The history of banking has been coterminous with the history of money; banking started at various places around the world soon after the advent of money a few millennia ago. The first genuinely modern “fintech” revolution could be said to be the laying of the Trans-Atlantic telegraph cables in the 1850s and 1860s which enabled instant communication between the major financial markets of the time; it can safely be said that since then, banking has embraced technology warily, at best. However,even in the staid world of finance, things seem to be changing, and at the fore front of this change are the Fintech companies.
Most banks throughout the world acknowledge the fact that while standalone Fintech firms are not expected to cause large business losses in the short term, the greater value proposition offered by these firms are setting them up to be significant competitors over a more extended period. In fact, in the Middle East itself, 86% of GCC banks who participated in a 2017 Ernst & Young survey believe that they could potentially lose up to 15% of their business to Fintech companies in the next five years. Still, the real threat to traditional financial institutions (FIs) comes not from standalone fintech firms; rather, it arises from tech giants like Alibaba and Tencent, and from various mobile telecommunication companies who are at the forefront of fintech innovations, especially in Asia and Africa. The good news for traditional firms is that they can quickly transform this threat into new opportunities in they adopt similar fintech innovations to their advantage.
Traditional banking has historically been a closed ecosystem, with data access restricted to segregated silos. Nevertheless, to keep up with the leaps in technology – most notably, the rise of artificial intelligence (AI) and blockchain-based systems, a more “open” system of banking is gaining prominence. Traditional FIs need to be on top of these trends to provide a more value-added experience for their customers, and to keep up with the intense competition they are sure to face from other traditional FIs and the new-age tech firms.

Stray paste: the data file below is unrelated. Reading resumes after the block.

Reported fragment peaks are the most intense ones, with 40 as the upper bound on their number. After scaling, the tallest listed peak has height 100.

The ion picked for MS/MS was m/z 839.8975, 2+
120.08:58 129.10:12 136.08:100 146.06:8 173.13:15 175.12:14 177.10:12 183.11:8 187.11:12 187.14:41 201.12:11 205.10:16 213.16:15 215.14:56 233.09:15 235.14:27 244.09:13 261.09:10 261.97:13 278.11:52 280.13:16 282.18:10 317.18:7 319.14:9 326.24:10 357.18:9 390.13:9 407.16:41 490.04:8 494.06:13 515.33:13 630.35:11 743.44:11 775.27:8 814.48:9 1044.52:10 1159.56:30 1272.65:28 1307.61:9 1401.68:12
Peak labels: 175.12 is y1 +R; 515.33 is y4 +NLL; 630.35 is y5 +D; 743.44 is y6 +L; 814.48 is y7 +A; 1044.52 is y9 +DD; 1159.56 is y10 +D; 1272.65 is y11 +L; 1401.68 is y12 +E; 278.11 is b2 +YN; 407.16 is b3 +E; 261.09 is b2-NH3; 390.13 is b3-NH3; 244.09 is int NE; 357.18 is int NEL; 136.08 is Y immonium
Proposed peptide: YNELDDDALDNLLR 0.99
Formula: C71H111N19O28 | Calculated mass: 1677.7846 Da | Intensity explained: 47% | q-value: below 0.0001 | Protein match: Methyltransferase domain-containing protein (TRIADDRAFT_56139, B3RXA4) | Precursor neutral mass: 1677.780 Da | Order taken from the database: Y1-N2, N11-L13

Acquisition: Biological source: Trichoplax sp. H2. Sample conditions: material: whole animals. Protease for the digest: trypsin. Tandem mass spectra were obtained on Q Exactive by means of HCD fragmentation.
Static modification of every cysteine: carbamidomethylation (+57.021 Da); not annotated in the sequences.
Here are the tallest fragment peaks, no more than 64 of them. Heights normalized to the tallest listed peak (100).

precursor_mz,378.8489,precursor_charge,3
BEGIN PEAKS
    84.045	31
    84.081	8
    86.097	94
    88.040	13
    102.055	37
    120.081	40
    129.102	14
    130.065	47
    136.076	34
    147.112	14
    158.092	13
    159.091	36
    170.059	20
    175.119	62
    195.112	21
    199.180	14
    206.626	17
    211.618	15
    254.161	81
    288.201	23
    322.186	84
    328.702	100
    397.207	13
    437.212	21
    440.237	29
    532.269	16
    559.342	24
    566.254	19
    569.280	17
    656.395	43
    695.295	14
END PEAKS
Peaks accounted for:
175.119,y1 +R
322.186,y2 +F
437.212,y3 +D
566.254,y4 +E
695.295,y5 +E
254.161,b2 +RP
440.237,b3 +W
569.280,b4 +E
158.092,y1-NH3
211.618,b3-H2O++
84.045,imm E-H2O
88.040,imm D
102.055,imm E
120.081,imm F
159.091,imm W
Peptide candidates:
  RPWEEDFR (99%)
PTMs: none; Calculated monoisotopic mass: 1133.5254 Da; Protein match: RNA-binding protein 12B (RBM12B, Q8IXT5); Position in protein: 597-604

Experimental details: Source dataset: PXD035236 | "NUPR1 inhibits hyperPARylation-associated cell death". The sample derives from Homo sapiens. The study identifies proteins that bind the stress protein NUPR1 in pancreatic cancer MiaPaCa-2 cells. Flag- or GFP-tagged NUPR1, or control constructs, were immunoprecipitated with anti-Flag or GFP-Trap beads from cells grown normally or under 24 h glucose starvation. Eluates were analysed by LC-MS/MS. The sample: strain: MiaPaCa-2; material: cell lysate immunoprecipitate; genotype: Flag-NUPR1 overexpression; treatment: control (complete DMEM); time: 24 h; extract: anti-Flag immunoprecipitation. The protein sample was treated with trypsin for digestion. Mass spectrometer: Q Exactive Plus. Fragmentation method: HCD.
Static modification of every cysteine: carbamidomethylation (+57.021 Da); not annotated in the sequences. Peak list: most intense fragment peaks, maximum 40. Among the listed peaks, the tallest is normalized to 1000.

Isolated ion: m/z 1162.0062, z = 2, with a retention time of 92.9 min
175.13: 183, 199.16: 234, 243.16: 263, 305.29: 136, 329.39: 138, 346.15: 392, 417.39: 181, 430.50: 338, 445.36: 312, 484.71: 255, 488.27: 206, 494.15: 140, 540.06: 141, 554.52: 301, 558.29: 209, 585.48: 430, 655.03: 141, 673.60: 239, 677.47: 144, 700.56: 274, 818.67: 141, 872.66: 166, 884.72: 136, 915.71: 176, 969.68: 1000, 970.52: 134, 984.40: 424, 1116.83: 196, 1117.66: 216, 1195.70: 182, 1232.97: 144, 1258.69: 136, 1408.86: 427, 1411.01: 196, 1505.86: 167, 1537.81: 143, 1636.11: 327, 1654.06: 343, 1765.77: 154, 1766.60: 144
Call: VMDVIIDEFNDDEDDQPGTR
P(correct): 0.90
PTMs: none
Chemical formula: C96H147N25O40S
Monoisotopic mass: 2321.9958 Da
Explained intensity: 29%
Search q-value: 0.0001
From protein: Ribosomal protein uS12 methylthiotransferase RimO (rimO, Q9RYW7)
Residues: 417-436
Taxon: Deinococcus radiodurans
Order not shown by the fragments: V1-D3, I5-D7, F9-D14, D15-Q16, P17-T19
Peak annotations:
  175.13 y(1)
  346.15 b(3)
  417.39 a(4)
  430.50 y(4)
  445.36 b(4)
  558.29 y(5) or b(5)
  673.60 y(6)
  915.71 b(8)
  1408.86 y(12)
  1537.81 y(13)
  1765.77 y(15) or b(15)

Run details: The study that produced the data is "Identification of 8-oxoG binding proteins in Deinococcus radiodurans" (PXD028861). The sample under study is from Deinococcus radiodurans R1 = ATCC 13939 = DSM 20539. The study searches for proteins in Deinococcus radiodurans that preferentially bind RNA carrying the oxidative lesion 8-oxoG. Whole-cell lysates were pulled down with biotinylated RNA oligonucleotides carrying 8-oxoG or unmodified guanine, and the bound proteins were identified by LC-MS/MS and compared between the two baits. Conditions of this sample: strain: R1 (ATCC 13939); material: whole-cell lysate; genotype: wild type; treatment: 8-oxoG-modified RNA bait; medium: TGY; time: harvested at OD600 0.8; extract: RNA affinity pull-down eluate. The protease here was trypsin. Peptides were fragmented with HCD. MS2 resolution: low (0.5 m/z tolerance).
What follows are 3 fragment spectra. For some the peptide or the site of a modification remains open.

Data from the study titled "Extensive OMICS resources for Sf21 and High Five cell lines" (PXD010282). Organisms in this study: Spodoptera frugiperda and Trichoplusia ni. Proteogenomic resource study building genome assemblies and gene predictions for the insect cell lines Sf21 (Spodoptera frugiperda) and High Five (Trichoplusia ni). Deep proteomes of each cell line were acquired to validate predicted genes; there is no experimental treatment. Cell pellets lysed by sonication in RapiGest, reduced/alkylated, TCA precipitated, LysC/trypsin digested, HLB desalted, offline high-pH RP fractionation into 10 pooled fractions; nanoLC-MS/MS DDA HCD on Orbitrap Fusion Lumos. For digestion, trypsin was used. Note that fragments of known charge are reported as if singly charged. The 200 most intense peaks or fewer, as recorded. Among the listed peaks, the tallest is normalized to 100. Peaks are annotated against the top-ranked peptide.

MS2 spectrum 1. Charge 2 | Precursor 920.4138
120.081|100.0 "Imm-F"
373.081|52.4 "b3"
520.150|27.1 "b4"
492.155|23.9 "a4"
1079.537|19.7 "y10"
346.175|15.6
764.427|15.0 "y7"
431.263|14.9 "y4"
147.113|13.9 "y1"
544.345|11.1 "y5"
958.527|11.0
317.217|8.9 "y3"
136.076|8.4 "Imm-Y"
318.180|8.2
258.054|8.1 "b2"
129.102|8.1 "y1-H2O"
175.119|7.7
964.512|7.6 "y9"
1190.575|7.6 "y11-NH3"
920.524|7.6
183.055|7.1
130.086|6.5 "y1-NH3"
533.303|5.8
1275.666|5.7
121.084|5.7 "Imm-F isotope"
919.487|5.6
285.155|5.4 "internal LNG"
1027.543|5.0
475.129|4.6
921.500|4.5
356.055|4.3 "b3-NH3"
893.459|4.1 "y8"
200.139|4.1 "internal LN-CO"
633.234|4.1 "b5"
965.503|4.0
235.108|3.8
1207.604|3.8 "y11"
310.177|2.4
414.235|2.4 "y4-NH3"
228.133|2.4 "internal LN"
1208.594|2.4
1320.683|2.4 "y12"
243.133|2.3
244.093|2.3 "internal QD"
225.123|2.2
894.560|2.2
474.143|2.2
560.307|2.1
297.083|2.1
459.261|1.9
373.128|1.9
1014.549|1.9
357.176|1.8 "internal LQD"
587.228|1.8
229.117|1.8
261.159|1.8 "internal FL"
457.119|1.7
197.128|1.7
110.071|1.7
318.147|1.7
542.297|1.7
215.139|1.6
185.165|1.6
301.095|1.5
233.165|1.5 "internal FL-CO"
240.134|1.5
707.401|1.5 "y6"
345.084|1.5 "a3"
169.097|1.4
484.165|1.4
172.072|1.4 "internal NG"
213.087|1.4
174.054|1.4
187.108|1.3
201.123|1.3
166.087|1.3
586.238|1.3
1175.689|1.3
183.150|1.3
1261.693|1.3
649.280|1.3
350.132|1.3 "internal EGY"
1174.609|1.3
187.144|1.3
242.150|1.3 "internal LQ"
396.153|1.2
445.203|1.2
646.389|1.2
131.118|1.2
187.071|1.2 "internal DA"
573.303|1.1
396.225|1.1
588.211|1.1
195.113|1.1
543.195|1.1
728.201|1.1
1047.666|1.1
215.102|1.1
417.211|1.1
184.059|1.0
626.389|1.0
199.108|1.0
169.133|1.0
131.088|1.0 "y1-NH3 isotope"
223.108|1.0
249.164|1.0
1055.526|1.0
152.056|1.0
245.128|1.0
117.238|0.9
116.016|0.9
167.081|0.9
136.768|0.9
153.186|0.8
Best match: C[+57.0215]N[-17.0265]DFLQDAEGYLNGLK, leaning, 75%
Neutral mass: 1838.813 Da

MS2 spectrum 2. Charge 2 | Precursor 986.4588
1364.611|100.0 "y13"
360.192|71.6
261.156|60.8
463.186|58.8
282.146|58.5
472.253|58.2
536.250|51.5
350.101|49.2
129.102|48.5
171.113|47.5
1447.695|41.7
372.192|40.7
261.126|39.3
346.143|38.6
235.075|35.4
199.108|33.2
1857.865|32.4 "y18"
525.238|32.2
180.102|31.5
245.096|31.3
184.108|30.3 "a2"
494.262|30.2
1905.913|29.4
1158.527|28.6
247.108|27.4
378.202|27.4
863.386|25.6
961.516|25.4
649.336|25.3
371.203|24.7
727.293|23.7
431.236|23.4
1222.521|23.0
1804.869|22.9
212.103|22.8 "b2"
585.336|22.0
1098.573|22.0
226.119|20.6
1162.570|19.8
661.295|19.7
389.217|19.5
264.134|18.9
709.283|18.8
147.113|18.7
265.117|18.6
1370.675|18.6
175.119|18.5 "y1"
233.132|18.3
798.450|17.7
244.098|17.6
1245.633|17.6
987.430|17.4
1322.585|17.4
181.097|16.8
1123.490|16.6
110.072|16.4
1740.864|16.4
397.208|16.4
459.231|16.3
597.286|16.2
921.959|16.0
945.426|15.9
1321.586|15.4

One of the most significant advantages of FIs is the sheer volume of data that is generated on their platforms on a day-to-day basis. A typical retail bank generates several million data points a day, right from the quantity of money processed to the precise location at which transactions are taking place, etc. This data, coupled with the use of AI, can lead to much more accurate and data-driven decision making. Taking this a step further, banks should aim to transition to a data-driven management decision system, given the breadth of data they possess.
AI can also harvest this data to help FIs fight frauds by identifying patterns which might not be discernible to human inspection. A self-improving AI system can detect new, undiscovered cases and further enhance fraud detection over time. For insurance companies, in particular, AI use should be a no-brainer given the immense scope of automation in their entire process – to speed up the determination of insurance requirements for potential clients, for faster underwriting, and to determine (and lower) the probability of claims for both the insurer and the insured. In banks, automated virtual assistants, or ‘chatbots’ can deliver near-human customer service or advice clients, at costs far lower than current values.
Investments in AI aside, FIs are already waking up to the transformative power of blockchain technology for financial applications. According to a PwC fintech report, 77% of incumbent FIs plan to adopt blockchain on a live, in-use application by 2020. One of the most promising uses of blockchain in the financial infrastructure is the disruption of the global payments systems through easier, frictionless p2p payments systems as the system would eliminate the need for financial intermediaries. While currently, the money transfer startups such as Ripple, OKCoin, BitPesa, and Sentbe have tended to focus on crypto-based currencies, the same systems could be adopted for more traditional transfers as well. Secondly, any financial dealings requiring huge compliances and Know Your Customer (KYC) requirements, for example, trade financing businesses of banks, or regulatory and audit compliances, can be optimized using a blockchain network to enhance accuracy, reduce the time required for settlements and reduce risks. These are but two examples of what a decentralized, distributed blockchain network can contribute to an established financial institution.
Given the large scope of activities that can be accomplished using AI and blockchain, FIs realistically have two choices: they can either partner with existing fintech companies (if not acquire them outright) or invest in their own fintech solutions. Ignoring these ultramodern competitors, however, is the surest way to redundancy over the next decade or two.